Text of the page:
Sunday, April 6, 2014

Tips For Junior Surgical Registrars by Dr Kesley Pedler

This is the first ever guest blog piece on "Surgical Opinion."  It is written by Dr Kesley Pedler who has just completed the Surgical Education & Training (SET) in Urology.  We are on the brink of seeing her enter urological practice and in this piece she shares tips on the day to day work as a surgical trainee.  I think you will all quickly gather that Dr Pedler is going to be one of those individuals who will create their own luck. - Henry Woo


Tips for junior registrars (SET 1 to 3): things I wish I knew when I started my training

This week I completed my SET Urology training! It has been quite a journey and I have learnt a great deal from my many mentors over the last six years.  I have decided to share a few tips which I have figured out over the last few years which I have found helpful in performing my day to day job as a urology registrar. 

These tips will help you become an organised, competent, efficient and mature registrar which means your consultants will be more likely to increase your level of responsibility both inside and outside theatre which will allow you to learn more!

Be organised! ( especially for operating lists)

·       Know the cases beforehand:
o   This includes the indication for the procedure and results of relevant investigations .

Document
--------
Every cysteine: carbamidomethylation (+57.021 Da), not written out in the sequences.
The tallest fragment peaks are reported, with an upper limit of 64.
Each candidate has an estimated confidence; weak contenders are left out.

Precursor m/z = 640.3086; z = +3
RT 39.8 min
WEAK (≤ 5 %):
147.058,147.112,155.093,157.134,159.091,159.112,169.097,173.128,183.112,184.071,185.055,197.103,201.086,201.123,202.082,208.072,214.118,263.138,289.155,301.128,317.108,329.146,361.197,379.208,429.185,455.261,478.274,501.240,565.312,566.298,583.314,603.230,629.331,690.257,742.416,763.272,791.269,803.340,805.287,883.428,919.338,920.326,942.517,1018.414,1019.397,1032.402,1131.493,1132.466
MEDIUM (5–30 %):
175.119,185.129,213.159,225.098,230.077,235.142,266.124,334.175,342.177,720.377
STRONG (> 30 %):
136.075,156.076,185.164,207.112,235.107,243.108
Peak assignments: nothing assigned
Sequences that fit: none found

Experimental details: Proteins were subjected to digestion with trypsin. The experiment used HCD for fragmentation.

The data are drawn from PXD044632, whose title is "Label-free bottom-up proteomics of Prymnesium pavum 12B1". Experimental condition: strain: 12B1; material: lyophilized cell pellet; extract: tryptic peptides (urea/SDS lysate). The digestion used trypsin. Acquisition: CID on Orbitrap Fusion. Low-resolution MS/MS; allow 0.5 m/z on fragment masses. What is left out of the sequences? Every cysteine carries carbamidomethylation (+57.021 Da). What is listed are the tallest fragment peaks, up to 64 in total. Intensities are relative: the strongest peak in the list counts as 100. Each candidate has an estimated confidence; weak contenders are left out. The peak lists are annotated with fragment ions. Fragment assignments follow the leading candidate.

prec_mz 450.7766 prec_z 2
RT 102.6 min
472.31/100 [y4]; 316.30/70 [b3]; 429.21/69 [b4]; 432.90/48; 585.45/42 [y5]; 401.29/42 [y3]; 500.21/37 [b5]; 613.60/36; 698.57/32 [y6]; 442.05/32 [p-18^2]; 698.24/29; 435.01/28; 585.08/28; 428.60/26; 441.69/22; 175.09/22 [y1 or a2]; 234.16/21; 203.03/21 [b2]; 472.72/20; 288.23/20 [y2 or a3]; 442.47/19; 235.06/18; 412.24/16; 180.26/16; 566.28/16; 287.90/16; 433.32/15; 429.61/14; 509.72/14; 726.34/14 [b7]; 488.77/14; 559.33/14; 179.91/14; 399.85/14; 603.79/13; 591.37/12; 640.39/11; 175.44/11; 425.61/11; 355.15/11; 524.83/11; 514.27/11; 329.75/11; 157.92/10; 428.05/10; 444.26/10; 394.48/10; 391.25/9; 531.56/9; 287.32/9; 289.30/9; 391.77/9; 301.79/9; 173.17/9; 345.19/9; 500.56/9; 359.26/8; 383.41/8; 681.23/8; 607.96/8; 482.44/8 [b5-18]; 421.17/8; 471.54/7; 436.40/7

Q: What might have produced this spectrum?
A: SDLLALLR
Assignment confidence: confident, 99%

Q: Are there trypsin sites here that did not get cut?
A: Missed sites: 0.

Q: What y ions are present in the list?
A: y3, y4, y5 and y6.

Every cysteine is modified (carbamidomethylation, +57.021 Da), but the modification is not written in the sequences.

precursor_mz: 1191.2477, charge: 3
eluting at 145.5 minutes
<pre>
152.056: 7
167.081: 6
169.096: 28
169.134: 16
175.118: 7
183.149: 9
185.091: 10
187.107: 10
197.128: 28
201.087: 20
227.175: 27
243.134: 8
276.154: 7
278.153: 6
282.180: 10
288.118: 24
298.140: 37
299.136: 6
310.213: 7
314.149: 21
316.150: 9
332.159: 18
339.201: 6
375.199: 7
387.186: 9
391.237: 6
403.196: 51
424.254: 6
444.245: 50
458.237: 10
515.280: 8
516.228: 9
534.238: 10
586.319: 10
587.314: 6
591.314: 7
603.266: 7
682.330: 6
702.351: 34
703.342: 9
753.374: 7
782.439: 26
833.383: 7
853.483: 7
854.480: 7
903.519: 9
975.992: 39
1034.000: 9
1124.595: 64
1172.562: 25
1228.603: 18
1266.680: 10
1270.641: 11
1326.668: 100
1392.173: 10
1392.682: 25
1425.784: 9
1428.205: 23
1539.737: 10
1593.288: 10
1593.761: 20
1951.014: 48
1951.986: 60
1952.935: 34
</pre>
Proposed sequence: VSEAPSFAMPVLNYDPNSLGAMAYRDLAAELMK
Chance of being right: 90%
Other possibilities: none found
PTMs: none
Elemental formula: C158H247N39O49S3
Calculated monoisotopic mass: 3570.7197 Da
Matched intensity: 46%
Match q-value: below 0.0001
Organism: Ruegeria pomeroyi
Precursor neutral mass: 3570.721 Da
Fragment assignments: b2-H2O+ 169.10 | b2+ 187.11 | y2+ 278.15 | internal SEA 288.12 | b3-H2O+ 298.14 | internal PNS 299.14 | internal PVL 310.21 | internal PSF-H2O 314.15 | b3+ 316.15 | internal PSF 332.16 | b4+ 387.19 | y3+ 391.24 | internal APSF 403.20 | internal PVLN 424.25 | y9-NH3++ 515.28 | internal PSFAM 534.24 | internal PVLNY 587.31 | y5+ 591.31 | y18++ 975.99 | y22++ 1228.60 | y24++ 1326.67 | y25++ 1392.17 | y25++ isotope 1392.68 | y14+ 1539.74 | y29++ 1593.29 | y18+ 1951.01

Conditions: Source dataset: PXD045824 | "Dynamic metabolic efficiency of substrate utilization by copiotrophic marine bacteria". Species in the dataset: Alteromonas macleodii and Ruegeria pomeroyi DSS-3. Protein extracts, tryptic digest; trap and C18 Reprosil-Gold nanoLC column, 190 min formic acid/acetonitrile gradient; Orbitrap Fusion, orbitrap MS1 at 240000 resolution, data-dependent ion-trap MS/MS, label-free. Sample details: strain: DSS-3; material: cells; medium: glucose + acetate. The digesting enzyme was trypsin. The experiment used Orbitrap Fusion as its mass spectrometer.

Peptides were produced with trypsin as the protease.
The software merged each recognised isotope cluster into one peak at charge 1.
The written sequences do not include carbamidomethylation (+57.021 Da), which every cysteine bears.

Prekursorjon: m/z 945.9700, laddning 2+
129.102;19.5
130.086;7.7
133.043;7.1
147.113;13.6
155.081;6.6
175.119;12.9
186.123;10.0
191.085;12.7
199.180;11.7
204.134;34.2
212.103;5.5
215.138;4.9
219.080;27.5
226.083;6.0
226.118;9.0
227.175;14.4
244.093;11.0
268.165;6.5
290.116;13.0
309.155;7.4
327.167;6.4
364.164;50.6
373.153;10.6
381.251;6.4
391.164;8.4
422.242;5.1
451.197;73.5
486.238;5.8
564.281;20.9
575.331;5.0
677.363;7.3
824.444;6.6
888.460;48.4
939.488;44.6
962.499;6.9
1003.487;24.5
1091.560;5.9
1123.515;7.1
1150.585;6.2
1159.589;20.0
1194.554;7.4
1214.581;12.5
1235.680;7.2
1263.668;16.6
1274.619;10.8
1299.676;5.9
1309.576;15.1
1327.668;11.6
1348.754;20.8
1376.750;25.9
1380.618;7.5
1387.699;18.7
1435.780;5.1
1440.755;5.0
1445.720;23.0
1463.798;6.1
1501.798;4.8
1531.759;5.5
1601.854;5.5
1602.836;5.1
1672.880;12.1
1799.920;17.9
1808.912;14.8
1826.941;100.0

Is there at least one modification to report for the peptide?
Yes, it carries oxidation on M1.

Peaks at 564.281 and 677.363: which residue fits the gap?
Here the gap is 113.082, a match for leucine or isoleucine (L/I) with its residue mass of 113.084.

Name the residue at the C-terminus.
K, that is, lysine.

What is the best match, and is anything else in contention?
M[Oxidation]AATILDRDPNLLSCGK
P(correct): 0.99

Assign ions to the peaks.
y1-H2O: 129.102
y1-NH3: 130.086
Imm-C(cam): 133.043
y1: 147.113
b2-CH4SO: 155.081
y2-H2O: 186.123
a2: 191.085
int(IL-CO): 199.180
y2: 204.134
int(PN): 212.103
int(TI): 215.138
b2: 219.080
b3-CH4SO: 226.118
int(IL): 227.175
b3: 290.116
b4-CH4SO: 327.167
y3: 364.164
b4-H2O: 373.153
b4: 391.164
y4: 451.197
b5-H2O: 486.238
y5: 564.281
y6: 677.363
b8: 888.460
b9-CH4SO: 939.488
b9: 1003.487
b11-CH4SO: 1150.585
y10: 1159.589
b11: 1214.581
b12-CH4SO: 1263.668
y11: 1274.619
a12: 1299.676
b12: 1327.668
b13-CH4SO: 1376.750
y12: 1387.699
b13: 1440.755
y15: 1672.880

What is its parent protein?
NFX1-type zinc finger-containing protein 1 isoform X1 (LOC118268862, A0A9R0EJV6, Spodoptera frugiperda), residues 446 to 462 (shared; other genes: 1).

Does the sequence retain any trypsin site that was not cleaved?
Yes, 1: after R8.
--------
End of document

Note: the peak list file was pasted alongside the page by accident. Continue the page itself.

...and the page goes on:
o   This will help you understand the decision making process that has lead to your consultant bringing the patient to theatre.
o   Make sure you review the relevant imaging beforehand and display in the theatre (e.g. for a radical nephrectomy- make sure the CT is displayed demonstrating the tumour and also the vascular anatomy)

·       Know what major cases are coming up a few weeks in advance
o    Your consultants will expect you to know
o   This also gives you time to prepare for the case and read-up in advance. If you demonstrate understanding and knowledge of the operative steps, your consultant will feel a lot more comfortable letting you perform a significant part of the operation.
o   Befriend the administration staff in the bookings office in order to preview lists ahead of time.

·       Be punctual
o   Ensure you allow enough time to arrive on time (or even early) to theatres
o   This means scheduling enough time beforehand to complete ward rounds
o   Unless there has been an unforseen emergency elsewhere, avoid arriving at your theatre list after your consultant (and they will take note especially if this is a recurring occurrence).

Keep a notebook of details of operations
·       I have found it useful to keep a record of the particulars of certain procedures. This includes pre-op preparation, patient positioning, intra-operative details of each step including details such as particular sutures used and post operative management.
·       This can either be in the form of a notebook or keeping copies of select operation reports
·       This is invaluable since it will be a good reference to read before doing the particular case next time
o   Your consultant will be impressed you recall the details of the procedure and will be more likely to let you do more the next time.